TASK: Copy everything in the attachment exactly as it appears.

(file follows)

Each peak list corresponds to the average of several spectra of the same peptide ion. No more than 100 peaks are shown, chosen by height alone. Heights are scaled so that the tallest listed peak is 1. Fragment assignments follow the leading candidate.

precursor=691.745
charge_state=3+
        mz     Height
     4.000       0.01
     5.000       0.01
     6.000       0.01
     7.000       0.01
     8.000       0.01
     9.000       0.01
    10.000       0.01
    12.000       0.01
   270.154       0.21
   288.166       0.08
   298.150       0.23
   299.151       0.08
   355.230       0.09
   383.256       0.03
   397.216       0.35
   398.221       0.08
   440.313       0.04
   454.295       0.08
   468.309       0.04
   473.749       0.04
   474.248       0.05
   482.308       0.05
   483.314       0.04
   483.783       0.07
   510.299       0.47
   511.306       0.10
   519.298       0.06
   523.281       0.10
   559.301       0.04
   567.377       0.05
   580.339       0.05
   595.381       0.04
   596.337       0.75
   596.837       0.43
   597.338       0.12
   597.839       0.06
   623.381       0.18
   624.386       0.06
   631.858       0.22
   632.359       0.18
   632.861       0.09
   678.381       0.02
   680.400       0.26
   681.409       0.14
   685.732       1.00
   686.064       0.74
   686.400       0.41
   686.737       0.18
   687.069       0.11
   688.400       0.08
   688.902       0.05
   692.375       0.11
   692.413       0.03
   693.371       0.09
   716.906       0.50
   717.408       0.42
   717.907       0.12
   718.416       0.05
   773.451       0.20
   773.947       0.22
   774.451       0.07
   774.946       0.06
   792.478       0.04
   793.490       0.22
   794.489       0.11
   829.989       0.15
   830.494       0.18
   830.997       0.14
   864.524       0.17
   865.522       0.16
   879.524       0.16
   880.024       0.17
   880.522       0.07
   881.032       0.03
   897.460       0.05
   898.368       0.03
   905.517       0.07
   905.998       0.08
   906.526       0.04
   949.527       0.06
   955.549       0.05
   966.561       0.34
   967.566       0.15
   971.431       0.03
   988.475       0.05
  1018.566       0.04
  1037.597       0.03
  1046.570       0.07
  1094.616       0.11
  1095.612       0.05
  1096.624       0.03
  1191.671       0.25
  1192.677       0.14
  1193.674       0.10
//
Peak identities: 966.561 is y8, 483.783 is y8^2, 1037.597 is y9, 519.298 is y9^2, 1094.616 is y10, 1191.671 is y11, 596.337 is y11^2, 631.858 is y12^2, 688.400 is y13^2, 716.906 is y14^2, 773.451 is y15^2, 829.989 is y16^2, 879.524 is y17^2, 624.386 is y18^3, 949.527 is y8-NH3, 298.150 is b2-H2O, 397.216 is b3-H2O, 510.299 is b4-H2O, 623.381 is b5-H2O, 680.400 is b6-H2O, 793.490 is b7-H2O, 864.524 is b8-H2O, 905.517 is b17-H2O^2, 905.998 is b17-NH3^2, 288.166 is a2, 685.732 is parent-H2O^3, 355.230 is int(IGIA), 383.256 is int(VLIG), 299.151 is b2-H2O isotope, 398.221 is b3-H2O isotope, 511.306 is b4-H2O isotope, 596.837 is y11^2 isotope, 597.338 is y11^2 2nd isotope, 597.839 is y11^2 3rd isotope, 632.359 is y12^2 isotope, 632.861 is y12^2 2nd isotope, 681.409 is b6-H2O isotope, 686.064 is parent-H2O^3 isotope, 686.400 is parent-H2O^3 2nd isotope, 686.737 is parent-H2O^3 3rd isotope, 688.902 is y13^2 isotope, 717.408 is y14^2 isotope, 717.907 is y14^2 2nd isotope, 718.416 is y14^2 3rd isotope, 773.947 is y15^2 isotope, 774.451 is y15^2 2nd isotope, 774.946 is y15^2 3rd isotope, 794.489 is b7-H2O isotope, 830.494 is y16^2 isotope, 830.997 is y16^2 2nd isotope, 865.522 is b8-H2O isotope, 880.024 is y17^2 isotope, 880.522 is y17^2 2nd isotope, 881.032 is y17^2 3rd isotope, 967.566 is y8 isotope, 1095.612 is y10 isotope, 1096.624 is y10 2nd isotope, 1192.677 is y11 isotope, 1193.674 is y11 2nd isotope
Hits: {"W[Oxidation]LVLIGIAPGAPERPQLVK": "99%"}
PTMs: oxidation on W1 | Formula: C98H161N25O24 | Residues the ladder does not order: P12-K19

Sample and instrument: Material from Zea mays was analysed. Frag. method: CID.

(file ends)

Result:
Each peak list corresponds to the average of several spectra of the same peptide ion. No more than 100 peaks are shown, chosen by height alone. Heights are scaled so that the tallest listed peak is 1. Fragment assignments follow the leading candidate.

precursor=691.745
charge_state=3+
        mz     Height
     4.000       0.01
     5.000       0.01
     6.000       0.01
     7.000       0.01
     8.000       0.01
     9.000       0.01
    10.000       0.01
    12.000       0.01
   270.154       0.21
   288.166       0.08
   298.150       0.23
   299.151       0.08
   355.230       0.09
   383.256       0.03
   397.216       0.35
   398.221       0.08
   440.313       0.04
   454.295       0.08
   468.309       0.04
   473.749       0.04
   474.248       0.05
   482.308       0.05
   483.314       0.04
   483.783       0.07
   510.299       0.47
   511.306       0.10
   519.298       0.06
   523.281       0.10
   559.301       0.04
   567.377       0.05
   580.339       0.05
   595.381       0.04
   596.337       0.75
   596.837       0.43
   597.338       0.12
   597.839       0.06
   623.381       0.18
   624.386       0.06
   631.858       0.22
   632.359       0.18
   632.861       0.09
   678.381       0.02
   680.400       0.26
   681.409       0.14
   685.732       1.00
   686.064       0.74
   686.400       0.41
   686.737       0.18
   687.069       0.11
   688.400       0.08
   688.902       0.05
   692.375       0.11
   692.413       0.03
   693.371       0.09
   716.906       0.50
   717.408       0.42
   717.907       0.12
   718.416       0.05
   773.451       0.20
   773.947       0.22
   774.451       0.07
   774.946       0.06
   792.478       0.04
   793.490       0.22
   794.489       0.11
   829.989       0.15
   830.494       0.18
   830.997       0.14
   864.524       0.17
   865.522       0.16
   879.524       0.16
   880.024       0.17
   880.522       0.07
   881.032       0.03
   897.460       0.05
   898.368       0.03
   905.517       0.07
   905.998       0.08
   906.526       0.04
   949.527       0.06
   955.549       0.05
   966.561       0.34
   967.566       0.15
   971.431       0.03
   988.475       0.05
  1018.566       0.04
  1037.597       0.03
  1046.570       0.07
  1094.616       0.11
  1095.612       0.05
  1096.624       0.03
  1191.671       0.25
  1192.677       0.14
  1193.674       0.10
//
Peak identities: 966.561 is y8, 483.783 is y8^2, 1037.597 is y9, 519.298 is y9^2, 1094.616 is y10, 1191.671 is y11, 596.337 is y11^2, 631.858 is y12^2, 688.400 is y13^2, 716.906 is y14^2, 773.451 is y15^2, 829.989 is y16^2, 879.524 is y17^2, 624.386 is y18^3, 949.527 is y8-NH3, 298.150 is b2-H2O, 397.216 is b3-H2O, 510.299 is b4-H2O, 623.381 is b5-H2O, 680.400 is b6-H2O, 793.490 is b7-H2O, 864.524 is b8-H2O, 905.517 is b17-H2O^2, 905.998 is b17-NH3^2, 288.166 is a2, 685.732 is parent-H2O^3, 355.230 is int(IGIA), 383.256 is int(VLIG), 299.151 is b2-H2O isotope, 398.221 is b3-H2O isotope, 511.306 is b4-H2O isotope, 596.837 is y11^2 isotope, 597.338 is y11^2 2nd isotope, 597.839 is y11^2 3rd isotope, 632.359 is y12^2 isotope, 632.861 is y12^2 2nd isotope, 681.409 is b6-H2O isotope, 686.064 is parent-H2O^3 isotope, 686.400 is parent-H2O^3 2nd isotope, 686.737 is parent-H2O^3 3rd isotope, 688.902 is y13^2 isotope, 717.408 is y14^2 isotope, 717.907 is y14^2 2nd isotope, 718.416 is y14^2 3rd isotope, 773.947 is y15^2 isotope, 774.451 is y15^2 2nd isotope, 774.946 is y15^2 3rd isotope, 794.489 is b7-H2O isotope, 830.494 is y16^2 isotope, 830.997 is y16^2 2nd isotope, 865.522 is b8-H2O isotope, 880.024 is y17^2 isotope, 880.522 is y17^2 2nd isotope, 881.032 is y17^2 3rd isotope, 967.566 is y8 isotope, 1095.612 is y10 isotope, 1096.624 is y10 2nd isotope, 1192.677 is y11 isotope, 1193.674 is y11 2nd isotope
Hits: {"W[Oxidation]LVLIGIAPGAPERPQLVK": "99%"}
PTMs: oxidation on W1 | Formula: C98H161N25O24 | Residues the ladder does not order: P12-K19

Sample and instrument: Material from Zea mays was analysed. Frag. method: CID.